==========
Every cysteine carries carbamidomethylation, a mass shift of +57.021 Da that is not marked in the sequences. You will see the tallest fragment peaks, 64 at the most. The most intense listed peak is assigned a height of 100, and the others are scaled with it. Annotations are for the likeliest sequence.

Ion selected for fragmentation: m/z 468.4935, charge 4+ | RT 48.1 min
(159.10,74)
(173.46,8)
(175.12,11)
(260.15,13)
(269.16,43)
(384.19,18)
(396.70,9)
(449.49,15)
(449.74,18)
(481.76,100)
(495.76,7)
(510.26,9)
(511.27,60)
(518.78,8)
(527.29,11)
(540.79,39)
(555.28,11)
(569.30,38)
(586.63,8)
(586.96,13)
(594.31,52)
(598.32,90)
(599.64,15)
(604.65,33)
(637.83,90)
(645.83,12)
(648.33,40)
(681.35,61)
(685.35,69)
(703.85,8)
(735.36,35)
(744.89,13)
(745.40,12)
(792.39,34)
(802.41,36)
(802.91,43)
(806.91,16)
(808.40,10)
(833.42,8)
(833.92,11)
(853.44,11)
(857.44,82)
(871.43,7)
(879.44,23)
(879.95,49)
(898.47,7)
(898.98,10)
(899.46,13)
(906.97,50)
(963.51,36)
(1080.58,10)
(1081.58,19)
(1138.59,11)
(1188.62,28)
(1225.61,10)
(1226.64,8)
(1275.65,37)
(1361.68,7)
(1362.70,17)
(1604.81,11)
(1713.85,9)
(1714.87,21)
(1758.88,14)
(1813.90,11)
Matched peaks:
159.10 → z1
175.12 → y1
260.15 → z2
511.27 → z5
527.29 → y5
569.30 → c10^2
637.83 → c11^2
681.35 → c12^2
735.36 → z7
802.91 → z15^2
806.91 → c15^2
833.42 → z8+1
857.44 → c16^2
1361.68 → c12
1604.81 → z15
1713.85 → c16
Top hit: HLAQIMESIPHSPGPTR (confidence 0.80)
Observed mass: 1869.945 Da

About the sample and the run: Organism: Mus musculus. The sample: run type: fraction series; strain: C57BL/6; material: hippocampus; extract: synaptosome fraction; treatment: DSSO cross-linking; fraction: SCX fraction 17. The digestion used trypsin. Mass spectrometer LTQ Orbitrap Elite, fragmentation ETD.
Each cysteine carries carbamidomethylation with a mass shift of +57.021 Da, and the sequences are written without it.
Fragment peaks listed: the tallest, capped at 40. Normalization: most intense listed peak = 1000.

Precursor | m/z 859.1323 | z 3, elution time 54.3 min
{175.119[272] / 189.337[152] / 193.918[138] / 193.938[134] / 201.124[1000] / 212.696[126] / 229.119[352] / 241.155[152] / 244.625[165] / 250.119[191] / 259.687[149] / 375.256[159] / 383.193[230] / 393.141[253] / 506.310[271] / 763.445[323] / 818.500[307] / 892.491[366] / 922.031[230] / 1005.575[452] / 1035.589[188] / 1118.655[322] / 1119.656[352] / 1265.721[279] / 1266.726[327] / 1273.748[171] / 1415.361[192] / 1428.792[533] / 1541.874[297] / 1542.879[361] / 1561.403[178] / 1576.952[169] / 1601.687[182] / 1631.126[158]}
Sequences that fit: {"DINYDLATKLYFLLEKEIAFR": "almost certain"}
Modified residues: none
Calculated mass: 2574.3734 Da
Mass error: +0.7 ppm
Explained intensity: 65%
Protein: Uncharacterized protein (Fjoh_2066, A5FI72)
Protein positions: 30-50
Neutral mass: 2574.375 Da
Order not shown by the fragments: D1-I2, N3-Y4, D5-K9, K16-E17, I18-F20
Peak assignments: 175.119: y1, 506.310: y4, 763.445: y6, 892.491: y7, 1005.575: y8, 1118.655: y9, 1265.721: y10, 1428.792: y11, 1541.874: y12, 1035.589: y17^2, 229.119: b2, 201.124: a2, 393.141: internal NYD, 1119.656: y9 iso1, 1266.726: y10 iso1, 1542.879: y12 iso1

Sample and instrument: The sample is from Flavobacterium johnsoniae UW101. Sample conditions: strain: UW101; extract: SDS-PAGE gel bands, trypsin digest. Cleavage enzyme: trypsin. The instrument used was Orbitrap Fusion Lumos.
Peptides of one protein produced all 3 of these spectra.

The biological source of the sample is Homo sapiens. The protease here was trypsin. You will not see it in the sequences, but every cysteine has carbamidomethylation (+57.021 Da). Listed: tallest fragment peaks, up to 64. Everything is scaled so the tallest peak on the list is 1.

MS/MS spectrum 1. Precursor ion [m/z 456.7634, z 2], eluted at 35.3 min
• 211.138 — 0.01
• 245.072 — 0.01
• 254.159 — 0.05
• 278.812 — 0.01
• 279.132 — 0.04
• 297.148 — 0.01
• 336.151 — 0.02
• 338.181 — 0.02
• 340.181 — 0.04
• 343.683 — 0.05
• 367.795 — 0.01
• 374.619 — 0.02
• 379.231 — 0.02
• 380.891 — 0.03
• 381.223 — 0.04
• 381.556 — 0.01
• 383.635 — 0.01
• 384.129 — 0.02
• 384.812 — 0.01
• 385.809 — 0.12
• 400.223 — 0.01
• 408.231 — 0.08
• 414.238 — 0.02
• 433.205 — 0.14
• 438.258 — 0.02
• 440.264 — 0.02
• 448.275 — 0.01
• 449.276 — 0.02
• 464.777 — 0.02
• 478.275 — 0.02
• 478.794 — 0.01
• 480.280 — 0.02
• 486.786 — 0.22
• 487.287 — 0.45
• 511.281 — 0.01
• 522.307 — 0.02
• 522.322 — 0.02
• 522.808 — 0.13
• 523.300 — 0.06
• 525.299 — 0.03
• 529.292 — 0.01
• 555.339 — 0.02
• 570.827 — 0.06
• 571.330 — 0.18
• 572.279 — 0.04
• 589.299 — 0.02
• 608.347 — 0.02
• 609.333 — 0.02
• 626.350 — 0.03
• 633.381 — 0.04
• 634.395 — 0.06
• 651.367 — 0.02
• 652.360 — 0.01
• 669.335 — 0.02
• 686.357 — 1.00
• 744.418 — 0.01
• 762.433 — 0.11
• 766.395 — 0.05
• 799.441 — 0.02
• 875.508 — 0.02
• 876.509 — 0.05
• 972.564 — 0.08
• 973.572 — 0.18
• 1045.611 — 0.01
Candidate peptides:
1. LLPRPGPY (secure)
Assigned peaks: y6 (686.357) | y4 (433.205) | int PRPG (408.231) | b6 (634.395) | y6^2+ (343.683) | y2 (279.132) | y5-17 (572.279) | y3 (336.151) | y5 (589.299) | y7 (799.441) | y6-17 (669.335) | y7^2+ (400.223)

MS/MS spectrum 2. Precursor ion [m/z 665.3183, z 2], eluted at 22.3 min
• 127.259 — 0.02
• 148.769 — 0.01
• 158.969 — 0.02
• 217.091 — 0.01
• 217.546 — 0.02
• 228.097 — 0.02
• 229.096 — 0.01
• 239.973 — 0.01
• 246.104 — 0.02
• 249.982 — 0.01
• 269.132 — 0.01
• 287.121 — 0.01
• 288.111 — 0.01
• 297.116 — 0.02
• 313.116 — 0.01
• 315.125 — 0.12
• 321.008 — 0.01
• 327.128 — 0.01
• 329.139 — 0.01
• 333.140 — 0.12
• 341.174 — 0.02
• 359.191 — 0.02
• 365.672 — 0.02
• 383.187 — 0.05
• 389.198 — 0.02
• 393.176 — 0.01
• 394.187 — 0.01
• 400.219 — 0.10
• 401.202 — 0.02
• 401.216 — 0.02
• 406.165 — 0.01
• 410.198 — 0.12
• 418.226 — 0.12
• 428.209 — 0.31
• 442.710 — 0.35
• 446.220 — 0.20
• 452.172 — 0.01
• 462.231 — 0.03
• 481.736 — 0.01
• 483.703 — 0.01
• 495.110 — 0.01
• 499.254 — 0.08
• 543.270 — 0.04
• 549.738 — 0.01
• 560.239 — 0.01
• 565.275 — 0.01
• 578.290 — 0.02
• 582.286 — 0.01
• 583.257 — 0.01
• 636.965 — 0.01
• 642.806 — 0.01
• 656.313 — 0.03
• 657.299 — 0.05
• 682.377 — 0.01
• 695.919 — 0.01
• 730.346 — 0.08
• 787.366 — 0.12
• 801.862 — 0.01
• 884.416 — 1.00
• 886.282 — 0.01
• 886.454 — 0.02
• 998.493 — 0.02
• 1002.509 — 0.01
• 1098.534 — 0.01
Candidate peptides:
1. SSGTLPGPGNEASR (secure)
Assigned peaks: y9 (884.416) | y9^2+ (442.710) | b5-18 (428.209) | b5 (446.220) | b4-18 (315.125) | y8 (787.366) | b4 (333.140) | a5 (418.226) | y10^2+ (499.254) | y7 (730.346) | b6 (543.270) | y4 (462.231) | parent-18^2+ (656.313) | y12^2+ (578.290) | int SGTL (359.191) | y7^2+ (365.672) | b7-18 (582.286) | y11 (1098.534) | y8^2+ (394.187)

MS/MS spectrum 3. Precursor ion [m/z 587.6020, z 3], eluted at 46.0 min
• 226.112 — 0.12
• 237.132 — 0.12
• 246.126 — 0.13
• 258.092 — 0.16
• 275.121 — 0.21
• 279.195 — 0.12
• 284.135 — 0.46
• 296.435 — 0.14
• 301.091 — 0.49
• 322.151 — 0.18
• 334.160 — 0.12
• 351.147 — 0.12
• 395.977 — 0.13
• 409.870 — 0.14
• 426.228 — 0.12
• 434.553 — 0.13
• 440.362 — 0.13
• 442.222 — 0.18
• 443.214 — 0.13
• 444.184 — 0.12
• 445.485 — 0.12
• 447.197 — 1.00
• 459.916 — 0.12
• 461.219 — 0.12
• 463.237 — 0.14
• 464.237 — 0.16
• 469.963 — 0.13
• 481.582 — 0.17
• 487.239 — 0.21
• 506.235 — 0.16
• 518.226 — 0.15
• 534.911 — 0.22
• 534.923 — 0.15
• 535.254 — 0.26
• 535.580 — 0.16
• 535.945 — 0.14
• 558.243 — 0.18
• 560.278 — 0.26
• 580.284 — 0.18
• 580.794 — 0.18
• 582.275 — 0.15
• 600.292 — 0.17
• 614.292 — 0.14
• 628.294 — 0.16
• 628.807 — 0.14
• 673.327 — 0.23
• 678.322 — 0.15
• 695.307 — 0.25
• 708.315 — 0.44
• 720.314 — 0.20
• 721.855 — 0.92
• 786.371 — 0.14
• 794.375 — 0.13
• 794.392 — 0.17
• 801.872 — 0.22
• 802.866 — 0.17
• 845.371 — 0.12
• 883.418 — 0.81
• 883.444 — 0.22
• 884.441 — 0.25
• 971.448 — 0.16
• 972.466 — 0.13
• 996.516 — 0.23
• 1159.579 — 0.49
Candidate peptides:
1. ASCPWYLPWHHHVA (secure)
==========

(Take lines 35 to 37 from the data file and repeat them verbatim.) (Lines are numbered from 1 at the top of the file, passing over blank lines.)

(745.40,12)
(792.39,34)
(802.41,36)